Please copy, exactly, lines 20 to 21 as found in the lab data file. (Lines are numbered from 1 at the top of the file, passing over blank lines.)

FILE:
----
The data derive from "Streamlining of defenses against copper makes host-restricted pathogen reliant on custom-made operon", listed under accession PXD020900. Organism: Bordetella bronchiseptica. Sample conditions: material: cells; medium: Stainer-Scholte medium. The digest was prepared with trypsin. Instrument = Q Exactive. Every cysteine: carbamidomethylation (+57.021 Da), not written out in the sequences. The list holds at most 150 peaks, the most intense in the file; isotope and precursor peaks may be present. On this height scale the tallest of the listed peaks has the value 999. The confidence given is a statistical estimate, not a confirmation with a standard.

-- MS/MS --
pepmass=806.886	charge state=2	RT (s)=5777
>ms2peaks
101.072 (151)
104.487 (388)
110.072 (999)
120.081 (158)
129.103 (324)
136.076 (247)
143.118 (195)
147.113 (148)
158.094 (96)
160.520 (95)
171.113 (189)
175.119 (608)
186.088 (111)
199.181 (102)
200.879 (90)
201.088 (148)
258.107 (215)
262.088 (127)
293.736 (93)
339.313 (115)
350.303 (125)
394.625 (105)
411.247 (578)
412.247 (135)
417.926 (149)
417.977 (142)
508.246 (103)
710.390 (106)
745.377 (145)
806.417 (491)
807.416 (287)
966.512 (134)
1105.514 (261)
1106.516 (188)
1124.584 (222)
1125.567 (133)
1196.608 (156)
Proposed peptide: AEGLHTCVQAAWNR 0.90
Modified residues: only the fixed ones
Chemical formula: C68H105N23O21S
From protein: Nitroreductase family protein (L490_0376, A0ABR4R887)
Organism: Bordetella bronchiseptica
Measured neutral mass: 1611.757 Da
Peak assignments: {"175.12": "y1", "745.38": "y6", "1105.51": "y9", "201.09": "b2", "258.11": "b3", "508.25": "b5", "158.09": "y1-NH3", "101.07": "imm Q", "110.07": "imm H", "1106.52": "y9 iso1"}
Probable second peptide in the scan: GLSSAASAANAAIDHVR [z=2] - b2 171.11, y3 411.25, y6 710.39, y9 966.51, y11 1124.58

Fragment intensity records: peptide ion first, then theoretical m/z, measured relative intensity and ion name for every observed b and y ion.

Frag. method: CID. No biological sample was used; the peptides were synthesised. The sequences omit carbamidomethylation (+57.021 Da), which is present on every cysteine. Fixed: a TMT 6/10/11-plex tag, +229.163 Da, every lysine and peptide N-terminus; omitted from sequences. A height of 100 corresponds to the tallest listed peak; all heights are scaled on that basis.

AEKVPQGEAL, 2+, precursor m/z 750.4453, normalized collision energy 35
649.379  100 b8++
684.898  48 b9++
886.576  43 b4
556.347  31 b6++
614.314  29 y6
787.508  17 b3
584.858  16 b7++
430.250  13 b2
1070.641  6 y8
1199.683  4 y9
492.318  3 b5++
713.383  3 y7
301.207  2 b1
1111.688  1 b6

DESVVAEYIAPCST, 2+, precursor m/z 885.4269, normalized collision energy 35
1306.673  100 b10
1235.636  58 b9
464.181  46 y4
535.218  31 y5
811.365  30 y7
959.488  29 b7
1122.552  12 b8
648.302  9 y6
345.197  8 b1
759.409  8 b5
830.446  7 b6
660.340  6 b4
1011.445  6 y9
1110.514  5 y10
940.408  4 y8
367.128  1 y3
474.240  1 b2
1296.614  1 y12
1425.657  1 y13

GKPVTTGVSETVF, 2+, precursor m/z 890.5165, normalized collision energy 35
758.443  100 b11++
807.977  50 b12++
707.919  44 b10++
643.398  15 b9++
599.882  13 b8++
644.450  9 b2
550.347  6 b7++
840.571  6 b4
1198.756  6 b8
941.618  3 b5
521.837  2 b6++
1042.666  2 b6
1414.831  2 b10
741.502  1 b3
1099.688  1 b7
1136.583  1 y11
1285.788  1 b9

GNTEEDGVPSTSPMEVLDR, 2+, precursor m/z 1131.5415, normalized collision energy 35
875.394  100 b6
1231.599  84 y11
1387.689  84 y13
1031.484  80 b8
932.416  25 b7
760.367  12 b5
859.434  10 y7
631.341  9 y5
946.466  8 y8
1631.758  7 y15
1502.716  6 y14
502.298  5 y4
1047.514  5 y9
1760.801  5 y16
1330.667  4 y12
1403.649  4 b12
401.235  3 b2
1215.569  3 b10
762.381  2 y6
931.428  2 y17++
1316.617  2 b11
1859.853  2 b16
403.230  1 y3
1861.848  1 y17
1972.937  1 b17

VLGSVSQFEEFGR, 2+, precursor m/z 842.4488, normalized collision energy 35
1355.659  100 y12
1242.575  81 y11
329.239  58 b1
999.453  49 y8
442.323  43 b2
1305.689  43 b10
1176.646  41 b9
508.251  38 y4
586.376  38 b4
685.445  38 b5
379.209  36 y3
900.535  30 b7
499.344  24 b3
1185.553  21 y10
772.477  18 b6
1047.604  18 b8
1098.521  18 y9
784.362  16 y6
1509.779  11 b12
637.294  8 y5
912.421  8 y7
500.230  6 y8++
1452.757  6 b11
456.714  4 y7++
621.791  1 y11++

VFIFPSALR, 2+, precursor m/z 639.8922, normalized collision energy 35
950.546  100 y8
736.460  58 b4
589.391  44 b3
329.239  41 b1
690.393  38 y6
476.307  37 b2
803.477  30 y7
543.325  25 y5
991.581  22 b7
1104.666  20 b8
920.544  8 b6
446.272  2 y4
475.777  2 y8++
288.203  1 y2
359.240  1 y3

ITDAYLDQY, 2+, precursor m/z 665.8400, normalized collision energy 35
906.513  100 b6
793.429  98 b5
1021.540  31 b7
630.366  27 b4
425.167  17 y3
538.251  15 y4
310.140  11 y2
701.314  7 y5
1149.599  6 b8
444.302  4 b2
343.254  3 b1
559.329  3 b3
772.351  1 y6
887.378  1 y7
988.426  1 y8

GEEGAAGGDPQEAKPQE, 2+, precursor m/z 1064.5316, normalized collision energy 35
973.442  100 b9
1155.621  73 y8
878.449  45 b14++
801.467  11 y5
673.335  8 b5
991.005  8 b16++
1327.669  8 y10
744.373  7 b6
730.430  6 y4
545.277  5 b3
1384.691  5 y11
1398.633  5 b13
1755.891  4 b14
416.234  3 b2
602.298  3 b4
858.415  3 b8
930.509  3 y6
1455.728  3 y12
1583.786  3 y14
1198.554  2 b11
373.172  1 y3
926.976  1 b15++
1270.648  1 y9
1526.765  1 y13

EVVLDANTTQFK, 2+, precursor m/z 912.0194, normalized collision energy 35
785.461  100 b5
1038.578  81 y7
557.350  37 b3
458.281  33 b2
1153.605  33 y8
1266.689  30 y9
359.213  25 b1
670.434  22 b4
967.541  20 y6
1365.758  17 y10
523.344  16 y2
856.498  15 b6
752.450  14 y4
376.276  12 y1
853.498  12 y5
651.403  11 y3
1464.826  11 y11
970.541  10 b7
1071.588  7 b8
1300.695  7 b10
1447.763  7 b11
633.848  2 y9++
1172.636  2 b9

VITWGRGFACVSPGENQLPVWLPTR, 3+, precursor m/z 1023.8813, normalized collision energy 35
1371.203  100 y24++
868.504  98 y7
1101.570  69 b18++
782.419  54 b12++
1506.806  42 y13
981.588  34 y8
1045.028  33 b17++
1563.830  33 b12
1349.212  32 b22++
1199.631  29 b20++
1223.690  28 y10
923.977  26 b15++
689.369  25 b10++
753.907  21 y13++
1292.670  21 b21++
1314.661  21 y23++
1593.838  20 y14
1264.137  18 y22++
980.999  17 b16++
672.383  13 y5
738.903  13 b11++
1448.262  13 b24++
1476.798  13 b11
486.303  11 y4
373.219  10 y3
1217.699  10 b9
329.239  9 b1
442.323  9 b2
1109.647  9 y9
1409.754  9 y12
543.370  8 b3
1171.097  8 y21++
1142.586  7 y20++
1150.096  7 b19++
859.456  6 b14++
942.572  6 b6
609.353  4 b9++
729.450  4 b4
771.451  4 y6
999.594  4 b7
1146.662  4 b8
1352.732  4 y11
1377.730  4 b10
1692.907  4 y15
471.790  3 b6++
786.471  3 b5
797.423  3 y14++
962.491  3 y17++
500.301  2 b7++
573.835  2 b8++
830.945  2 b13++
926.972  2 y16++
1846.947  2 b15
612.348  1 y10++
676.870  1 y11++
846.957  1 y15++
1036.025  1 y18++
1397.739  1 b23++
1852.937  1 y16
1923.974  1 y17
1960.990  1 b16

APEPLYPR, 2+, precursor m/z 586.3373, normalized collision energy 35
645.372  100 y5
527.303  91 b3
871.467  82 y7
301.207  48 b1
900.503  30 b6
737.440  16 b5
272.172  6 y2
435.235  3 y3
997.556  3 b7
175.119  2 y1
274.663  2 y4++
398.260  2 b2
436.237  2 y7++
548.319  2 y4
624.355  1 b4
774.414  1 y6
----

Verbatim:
201.088 (148)
258.107 (215)